Patty, an undergrad with limited financial resources and professional experience, truly believed she was less qualified than her peers. So, when opportunities came her way, Patty was immensely thankful. Charles, a Professor who hired Patty for a summer internship at an archeological dig in Greece, was all too ready to exploit her naivete. In the interview, he found out she didn’t know anyone else in the department or working at the dig. Before departing for Greece, he learned she would say yes to anything – including transporting a bag full of tools on the plane. When Patty made normal-level mistakes, Charles responded by yelling at her, threatening her standing at the university, and manipulating her into spying on her peers.
Charles was gaslighting Patty. Gaslighting is when a person manipulatively provides false information to gain psychological control over a victim. Over time, victims of gaslighting doubt their memory, perception, and judgment. Red flags that you are being gaslighted include escalating misinformation, accusations of lying if you question false narratives, and isolation. This leads to self-doubt and an inability to trust yourself and others.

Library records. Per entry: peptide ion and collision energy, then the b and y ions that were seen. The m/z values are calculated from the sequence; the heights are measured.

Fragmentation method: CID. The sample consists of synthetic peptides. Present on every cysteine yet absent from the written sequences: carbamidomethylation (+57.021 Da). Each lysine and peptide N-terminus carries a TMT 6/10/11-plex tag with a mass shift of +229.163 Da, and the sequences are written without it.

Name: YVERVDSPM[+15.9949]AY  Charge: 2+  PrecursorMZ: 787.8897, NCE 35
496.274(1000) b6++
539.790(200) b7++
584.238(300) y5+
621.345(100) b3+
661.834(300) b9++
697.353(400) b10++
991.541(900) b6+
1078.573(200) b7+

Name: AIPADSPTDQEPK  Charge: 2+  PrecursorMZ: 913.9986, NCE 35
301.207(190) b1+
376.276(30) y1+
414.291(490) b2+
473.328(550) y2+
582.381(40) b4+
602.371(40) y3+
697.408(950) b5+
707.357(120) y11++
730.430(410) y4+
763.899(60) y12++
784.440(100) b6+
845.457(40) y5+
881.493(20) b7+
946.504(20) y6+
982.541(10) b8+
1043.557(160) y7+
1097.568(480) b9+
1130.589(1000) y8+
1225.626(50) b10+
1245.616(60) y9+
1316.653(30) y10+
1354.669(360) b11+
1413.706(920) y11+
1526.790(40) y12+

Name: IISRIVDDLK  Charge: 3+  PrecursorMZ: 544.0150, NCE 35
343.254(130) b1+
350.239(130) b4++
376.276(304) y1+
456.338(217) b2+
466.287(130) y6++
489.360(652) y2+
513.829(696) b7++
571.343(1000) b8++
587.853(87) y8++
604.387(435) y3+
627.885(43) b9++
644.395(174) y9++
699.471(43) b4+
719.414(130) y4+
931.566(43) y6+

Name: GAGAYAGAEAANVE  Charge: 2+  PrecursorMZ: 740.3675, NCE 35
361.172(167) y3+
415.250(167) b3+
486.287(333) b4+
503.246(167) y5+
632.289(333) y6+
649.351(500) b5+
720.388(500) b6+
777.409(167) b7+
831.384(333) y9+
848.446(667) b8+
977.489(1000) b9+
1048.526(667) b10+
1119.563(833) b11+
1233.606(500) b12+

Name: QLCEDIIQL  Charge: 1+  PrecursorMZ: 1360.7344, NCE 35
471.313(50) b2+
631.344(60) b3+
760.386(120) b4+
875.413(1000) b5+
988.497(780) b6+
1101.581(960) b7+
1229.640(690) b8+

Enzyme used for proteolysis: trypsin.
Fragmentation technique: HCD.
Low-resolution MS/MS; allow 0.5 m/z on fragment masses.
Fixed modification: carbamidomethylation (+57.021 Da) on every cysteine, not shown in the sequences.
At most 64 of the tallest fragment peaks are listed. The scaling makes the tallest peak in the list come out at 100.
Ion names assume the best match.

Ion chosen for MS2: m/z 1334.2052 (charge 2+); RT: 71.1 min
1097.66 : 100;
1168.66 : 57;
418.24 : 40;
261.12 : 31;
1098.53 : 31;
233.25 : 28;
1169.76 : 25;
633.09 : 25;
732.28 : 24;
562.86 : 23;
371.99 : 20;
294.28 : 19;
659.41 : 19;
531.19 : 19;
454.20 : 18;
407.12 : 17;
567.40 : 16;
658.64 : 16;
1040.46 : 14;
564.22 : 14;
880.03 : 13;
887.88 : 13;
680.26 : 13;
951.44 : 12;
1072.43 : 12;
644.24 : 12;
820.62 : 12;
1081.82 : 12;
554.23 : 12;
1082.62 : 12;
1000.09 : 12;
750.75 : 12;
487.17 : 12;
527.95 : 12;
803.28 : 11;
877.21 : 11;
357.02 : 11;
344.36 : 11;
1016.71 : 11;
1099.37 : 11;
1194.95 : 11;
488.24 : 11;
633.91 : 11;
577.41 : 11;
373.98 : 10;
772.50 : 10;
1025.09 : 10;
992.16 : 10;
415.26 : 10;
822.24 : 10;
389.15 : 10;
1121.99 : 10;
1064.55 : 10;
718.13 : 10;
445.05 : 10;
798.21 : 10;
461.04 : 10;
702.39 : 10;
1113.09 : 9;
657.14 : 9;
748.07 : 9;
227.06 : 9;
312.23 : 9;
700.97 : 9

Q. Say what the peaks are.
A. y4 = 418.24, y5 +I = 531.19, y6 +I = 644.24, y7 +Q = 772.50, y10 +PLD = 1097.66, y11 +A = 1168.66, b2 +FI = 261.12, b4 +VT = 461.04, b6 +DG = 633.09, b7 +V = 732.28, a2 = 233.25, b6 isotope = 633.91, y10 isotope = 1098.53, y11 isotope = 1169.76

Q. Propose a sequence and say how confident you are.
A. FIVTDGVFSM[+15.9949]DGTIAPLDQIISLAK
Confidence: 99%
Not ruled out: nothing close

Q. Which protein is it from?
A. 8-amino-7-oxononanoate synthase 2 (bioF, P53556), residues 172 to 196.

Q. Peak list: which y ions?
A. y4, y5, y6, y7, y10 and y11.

Here are tips to counteract gaslighting:
Connect With Others: Gaslighters rely on victims' isolation. To negate the gaslighter’s impact, tell others about your experiences and receive the validation that co-workers, friends, and family see things the way you do.
Skip Arguing With A Gaslighter: Engaging with gaslighters is a waste of time. You’ll use facts. They’ll use…alternative facts… and fight dirty. The disagreement will inevitably end with you questioning yourself and feeling bad. It’s not worth it. Instead, know your truth and live it.
Practice Trusting Yourself: You didn’t do anything to deserve gaslighting. Outside of this situation, you have a life history of identifying and interpreting facts. You are not the problem. The problem is the gaslighter and their manipulative campaign to control you.